From Silos to Services: Cloud Computing for the Enterprise

May 25 2014   10:38AM GMT

OpenStack Creates a Marketplace

Brian Gracely Brian Gracely Profile: Brian Gracely

Tags:
Canonical
Cisco
Cloud Foundry
HP
OpenStack
Rackspace
Red Hat
Ubuntu
VMware

Maybe you clicked on this link and thought that I was going to write about the OpenStack Marketplace that was launched during the OpenStack Summit in Atlanta. It’s a natural progression for the OpenStack community to drive awareness of applications and services. But that’s not the marketplace I observed in Atlanta last week.

btw – In case you missed OpenStack Summit, here are all the videos – lots of great technical content and discussions.

The marketplace I observed was the reality of the IT marketplace, with vendors beginning to make moves and announcements which show that OpenStack is no longer a dream about “interoperable open clouds”, but instead is just another set of tools, products and APIs that will vigorously attempt to compete for the hearts, minds and wallets of IT professionals, developers and systems integrators.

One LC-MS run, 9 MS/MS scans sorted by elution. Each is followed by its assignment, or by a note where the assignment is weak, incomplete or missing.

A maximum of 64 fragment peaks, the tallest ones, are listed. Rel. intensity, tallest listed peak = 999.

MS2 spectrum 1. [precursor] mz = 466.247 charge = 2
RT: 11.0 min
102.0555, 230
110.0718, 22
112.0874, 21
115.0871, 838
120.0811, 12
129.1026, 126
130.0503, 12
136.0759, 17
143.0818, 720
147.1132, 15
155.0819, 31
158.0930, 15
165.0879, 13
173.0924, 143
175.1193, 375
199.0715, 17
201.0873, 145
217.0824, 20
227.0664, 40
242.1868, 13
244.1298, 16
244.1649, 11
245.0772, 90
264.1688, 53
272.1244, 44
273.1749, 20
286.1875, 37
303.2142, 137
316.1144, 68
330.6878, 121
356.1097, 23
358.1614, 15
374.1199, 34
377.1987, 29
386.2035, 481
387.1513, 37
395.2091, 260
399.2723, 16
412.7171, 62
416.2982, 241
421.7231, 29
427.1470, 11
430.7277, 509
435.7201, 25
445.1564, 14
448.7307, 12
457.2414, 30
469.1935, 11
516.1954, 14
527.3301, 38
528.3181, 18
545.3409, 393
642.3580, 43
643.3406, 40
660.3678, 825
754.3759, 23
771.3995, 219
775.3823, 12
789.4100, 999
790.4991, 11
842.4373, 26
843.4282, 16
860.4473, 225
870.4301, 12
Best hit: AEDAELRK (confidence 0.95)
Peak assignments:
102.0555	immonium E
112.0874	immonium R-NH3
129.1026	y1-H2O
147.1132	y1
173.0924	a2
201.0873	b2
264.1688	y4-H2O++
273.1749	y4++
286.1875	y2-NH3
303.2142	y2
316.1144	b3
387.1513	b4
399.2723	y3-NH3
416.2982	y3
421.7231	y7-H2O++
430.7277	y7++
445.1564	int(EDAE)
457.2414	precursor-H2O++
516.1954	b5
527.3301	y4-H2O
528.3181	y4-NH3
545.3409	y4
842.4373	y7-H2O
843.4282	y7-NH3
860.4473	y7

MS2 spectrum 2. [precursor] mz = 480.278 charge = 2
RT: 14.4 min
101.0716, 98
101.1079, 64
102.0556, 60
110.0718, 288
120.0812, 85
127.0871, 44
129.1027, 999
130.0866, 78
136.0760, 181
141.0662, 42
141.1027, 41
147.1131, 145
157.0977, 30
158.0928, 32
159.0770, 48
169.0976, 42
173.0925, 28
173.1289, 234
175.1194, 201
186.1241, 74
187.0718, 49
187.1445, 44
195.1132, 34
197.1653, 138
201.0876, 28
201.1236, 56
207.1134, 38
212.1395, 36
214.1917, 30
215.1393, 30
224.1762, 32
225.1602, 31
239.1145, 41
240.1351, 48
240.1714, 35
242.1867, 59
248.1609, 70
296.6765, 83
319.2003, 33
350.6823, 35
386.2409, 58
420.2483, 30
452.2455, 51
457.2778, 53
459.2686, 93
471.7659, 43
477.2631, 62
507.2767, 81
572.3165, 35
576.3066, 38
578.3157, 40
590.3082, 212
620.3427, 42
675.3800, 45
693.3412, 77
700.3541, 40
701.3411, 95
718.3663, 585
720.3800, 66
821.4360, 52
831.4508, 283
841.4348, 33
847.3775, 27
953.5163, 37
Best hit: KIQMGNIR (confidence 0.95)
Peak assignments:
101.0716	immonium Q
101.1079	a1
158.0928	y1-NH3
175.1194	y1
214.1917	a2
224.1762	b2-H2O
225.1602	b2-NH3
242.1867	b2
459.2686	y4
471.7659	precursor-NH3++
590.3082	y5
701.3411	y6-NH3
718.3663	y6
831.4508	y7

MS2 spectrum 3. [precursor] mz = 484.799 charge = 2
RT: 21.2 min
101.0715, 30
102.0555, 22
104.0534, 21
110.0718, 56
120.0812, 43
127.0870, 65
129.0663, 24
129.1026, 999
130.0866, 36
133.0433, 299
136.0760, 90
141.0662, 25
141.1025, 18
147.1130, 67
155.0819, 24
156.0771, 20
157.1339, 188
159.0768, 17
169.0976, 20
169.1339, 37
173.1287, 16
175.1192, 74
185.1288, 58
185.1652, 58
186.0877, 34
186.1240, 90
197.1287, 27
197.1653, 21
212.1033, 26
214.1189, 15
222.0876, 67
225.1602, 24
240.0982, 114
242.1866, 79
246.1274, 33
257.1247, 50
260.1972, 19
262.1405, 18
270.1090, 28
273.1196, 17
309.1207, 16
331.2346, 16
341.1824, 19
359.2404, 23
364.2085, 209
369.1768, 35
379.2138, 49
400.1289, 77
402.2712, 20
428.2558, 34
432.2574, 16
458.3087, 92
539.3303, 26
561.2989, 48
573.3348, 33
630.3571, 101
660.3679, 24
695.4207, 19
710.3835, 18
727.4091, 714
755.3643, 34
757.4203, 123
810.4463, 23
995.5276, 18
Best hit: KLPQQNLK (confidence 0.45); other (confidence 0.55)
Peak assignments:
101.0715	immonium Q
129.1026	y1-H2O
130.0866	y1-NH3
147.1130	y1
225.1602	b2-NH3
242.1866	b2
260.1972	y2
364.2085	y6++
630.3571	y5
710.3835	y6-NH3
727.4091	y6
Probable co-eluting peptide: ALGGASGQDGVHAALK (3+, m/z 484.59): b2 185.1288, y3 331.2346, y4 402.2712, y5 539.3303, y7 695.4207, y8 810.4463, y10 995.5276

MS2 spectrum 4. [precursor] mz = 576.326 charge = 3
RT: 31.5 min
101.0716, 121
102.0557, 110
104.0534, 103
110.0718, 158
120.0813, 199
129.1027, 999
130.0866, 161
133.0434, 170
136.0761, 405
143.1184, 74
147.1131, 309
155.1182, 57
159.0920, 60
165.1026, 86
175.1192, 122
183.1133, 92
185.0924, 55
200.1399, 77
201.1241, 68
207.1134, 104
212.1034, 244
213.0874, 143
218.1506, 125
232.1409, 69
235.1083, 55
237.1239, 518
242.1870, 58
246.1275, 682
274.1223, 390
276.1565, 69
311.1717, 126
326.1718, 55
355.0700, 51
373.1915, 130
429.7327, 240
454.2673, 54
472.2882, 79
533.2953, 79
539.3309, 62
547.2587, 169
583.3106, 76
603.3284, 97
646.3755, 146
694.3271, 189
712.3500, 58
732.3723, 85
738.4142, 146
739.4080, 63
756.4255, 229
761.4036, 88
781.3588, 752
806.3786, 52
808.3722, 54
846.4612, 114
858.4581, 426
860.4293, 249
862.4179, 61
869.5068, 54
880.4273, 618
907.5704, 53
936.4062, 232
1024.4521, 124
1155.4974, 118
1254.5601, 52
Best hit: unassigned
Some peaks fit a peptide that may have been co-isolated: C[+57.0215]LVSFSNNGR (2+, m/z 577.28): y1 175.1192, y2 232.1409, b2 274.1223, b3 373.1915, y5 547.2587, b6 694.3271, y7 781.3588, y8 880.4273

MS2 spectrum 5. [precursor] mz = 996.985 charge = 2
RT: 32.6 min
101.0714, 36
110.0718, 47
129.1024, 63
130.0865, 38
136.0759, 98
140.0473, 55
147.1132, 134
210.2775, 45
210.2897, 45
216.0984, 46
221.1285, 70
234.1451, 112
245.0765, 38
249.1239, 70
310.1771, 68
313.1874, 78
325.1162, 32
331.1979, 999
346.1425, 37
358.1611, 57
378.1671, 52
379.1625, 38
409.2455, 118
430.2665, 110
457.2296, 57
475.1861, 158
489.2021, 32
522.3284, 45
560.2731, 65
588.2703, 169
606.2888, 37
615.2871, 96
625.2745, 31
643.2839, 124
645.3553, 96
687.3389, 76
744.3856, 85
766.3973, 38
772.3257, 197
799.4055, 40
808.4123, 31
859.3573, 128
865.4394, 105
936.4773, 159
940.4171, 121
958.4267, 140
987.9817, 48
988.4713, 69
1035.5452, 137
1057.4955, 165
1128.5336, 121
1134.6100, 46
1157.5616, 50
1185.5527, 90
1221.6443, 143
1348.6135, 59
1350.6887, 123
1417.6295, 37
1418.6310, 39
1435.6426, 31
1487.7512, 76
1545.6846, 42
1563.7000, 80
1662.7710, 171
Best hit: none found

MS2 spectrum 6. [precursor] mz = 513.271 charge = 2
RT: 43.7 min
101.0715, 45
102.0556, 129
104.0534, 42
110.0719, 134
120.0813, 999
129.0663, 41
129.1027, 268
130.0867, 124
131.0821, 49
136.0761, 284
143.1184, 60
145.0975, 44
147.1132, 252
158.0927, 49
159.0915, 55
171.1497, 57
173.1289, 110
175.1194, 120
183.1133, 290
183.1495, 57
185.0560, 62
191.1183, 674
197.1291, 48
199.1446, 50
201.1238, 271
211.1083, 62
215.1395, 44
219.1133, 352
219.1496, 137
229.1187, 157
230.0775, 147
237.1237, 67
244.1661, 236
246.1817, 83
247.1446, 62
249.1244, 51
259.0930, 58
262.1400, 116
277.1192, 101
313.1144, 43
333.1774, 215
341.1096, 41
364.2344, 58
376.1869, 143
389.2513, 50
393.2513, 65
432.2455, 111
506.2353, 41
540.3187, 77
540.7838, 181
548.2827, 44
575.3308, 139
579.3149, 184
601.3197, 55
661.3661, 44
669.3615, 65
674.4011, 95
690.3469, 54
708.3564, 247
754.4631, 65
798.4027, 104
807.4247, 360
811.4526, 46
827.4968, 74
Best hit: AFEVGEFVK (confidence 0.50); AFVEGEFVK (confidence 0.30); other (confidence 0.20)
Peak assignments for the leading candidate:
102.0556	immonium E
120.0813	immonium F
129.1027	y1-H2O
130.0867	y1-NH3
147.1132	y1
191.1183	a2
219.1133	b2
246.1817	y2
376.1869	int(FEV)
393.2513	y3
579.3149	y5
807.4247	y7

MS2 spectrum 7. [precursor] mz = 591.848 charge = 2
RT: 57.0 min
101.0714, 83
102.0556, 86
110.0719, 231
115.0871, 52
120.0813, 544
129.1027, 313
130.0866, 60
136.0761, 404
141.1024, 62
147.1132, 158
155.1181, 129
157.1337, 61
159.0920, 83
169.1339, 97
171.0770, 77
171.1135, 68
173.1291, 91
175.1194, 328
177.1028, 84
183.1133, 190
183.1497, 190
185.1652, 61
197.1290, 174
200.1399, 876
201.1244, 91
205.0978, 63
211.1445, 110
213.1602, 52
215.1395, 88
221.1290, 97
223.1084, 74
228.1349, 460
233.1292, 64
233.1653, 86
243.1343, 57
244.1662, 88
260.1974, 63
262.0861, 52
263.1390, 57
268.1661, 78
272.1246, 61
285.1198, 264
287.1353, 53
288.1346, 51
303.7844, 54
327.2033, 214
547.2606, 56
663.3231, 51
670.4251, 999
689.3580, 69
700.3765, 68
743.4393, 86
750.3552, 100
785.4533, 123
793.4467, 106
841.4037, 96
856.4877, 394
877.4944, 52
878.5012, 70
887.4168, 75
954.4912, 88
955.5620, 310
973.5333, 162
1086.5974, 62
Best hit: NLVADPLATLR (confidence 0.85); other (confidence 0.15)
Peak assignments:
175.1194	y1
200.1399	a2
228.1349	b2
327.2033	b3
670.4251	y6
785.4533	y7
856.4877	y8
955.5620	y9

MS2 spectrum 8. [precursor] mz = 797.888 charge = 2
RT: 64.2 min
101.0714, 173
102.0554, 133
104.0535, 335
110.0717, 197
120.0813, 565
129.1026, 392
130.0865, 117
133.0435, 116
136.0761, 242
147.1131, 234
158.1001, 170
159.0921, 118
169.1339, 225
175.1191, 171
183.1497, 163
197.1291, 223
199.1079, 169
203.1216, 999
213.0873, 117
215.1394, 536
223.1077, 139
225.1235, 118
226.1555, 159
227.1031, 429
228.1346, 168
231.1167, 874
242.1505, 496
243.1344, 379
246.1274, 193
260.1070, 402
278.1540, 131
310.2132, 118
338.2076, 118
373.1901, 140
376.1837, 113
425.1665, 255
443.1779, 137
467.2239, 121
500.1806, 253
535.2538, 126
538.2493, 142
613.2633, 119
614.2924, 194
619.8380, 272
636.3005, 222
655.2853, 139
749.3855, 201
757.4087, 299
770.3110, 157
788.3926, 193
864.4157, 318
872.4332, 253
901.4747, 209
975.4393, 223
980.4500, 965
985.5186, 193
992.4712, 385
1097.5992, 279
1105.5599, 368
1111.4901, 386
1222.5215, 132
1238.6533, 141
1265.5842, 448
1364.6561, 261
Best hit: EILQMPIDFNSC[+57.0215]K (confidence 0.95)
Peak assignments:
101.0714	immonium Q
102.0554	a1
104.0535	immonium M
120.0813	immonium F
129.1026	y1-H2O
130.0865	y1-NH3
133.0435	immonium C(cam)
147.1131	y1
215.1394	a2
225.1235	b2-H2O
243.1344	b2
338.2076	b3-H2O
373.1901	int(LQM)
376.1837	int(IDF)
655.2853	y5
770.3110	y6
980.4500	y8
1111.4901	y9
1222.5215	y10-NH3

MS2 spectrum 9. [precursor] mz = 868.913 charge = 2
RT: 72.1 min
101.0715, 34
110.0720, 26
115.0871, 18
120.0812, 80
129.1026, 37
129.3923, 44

This isn’t to say that the OpenStack dream is fading. It was alive and well in keynotes which drew analogies to the Star Wars Rebel alliance, fighting against the Evil Empire and the Death Star. But diving deeper, we saw that there is still division amongst contributors and developers about what should really be considered “Core OpenStack”. Will developers still actively and passionately work on projects if they are not considered “core”? Will some vendors try and claim to be “more core” in their distributions or offerings than others?

Even in the “DefCore” space, we’re seeing competition from companies like Mirantis, which announced their Stackalytics product, which attempts to validate which elements of your cloud are compatible with OpenStack.

We’re already starting to see OpenStack companies and distributions begin to fragment and segment themselves:

And then there was the RedHat announcement and subsequent rumors and speculation. Eventually RedHat cleared up the confusion (here, here – see Tim Yeaton’s comments), but it didn’t leave people without questions about RedHat’s vision. But regardless of those people’s opinion, we now have a Marketplace for OpenStack. It may have started as a community, but it’s evolved into a competitive marketplace. And the participants are acting just like every other IT Marketplace.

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